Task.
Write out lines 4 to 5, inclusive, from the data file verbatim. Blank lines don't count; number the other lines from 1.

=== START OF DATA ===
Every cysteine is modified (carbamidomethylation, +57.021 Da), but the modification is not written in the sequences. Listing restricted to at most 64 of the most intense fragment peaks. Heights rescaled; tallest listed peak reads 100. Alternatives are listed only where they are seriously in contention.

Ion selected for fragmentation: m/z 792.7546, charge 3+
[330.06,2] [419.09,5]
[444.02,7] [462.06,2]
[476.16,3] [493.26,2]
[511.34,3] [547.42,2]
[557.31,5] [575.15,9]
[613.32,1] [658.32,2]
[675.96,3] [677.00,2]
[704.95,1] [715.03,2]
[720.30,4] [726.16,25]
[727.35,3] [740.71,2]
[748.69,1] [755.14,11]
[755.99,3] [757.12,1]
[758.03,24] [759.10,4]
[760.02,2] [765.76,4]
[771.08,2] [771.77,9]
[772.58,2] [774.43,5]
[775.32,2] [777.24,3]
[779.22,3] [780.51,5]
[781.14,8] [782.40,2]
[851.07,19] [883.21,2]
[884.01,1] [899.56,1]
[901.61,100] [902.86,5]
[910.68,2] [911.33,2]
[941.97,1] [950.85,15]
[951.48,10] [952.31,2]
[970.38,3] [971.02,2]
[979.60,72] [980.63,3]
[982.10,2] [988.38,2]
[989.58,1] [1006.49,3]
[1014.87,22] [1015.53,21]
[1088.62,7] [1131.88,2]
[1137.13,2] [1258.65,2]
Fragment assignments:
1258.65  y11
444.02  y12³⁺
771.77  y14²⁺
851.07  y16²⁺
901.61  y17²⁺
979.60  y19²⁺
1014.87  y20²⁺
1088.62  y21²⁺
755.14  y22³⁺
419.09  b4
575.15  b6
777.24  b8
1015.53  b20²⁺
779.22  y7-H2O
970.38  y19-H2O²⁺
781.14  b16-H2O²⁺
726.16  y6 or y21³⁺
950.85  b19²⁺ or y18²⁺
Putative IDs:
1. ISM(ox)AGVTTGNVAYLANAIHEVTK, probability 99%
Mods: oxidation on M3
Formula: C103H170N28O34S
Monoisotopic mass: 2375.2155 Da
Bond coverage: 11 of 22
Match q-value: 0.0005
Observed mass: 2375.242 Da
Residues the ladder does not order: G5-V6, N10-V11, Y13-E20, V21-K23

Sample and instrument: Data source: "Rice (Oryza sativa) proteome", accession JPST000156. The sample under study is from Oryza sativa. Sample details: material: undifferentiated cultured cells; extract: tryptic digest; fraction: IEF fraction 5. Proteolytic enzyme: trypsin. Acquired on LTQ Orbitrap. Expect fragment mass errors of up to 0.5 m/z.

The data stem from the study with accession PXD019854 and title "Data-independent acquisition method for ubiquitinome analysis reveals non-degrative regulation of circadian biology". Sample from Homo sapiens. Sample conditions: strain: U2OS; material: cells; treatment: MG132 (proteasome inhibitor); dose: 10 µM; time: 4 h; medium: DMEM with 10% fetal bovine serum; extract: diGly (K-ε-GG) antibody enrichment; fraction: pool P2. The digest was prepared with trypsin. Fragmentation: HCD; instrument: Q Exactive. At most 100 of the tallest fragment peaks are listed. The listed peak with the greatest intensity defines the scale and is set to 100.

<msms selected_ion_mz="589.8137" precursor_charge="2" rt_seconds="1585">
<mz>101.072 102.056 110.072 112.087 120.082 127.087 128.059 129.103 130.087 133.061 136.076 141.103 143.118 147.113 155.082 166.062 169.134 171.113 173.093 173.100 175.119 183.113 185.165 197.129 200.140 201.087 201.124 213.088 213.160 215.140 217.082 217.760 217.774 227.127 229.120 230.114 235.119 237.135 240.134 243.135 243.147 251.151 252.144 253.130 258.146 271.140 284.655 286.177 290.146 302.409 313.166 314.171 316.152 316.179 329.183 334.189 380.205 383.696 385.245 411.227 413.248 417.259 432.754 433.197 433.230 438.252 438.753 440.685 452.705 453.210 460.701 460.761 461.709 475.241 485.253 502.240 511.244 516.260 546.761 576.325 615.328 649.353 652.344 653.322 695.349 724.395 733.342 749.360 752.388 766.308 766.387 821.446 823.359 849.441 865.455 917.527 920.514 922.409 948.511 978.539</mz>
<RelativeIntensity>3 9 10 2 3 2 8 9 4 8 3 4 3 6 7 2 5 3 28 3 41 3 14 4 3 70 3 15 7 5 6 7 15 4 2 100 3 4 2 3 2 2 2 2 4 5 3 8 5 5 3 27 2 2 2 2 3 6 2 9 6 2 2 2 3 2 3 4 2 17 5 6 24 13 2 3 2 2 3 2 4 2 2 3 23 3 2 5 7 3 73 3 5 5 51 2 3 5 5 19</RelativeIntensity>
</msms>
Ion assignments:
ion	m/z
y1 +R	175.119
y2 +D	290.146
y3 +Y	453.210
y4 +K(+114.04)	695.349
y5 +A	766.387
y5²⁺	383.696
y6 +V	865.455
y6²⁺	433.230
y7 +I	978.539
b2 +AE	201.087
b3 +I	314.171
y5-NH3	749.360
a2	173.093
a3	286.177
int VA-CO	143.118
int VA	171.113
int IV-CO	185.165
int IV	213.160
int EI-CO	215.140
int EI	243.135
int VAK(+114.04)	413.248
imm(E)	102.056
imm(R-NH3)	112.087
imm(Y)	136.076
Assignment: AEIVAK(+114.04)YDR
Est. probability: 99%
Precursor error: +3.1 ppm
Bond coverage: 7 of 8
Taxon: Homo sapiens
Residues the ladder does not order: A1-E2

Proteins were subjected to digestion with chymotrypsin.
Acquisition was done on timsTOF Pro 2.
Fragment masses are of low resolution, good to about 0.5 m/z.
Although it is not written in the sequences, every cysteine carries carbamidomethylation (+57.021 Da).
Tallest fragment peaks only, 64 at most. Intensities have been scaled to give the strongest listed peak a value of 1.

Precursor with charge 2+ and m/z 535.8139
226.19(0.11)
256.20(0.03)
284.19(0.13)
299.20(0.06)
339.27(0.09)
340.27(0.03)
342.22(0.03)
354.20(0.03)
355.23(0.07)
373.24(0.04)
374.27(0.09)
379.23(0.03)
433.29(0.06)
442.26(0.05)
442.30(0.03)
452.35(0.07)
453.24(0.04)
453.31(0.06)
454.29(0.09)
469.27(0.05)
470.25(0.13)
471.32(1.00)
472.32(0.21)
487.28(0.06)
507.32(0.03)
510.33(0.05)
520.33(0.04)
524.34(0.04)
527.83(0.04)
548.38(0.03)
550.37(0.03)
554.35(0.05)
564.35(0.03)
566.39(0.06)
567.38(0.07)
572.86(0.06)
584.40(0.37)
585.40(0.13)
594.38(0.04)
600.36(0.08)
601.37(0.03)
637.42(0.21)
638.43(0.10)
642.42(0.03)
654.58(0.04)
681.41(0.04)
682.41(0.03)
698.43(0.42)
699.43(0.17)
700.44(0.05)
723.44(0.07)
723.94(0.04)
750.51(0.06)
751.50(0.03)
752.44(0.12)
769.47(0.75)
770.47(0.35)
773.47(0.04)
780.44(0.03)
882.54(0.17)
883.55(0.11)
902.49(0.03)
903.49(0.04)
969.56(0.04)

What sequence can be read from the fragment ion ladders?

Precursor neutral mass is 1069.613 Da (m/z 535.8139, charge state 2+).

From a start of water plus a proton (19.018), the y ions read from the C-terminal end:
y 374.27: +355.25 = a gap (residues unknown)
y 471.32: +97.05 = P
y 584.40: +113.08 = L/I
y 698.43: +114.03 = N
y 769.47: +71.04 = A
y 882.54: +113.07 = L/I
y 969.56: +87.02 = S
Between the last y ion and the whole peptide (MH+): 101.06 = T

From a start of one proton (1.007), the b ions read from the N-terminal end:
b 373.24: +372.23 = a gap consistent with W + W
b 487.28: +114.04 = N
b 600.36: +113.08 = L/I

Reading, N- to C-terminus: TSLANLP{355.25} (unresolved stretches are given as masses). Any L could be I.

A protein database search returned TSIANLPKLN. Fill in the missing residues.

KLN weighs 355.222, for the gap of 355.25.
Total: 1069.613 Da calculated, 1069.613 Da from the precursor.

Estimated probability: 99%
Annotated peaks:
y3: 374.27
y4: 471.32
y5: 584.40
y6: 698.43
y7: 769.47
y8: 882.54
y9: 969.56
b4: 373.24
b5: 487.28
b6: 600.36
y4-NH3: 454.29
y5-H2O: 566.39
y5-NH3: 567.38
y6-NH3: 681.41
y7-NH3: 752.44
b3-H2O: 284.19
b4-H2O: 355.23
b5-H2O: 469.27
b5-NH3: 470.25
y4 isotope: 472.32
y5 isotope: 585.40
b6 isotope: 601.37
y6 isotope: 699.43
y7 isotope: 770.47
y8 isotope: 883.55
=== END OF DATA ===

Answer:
[444.02,7] [462.06,2]
[476.16,3] [493.26,2]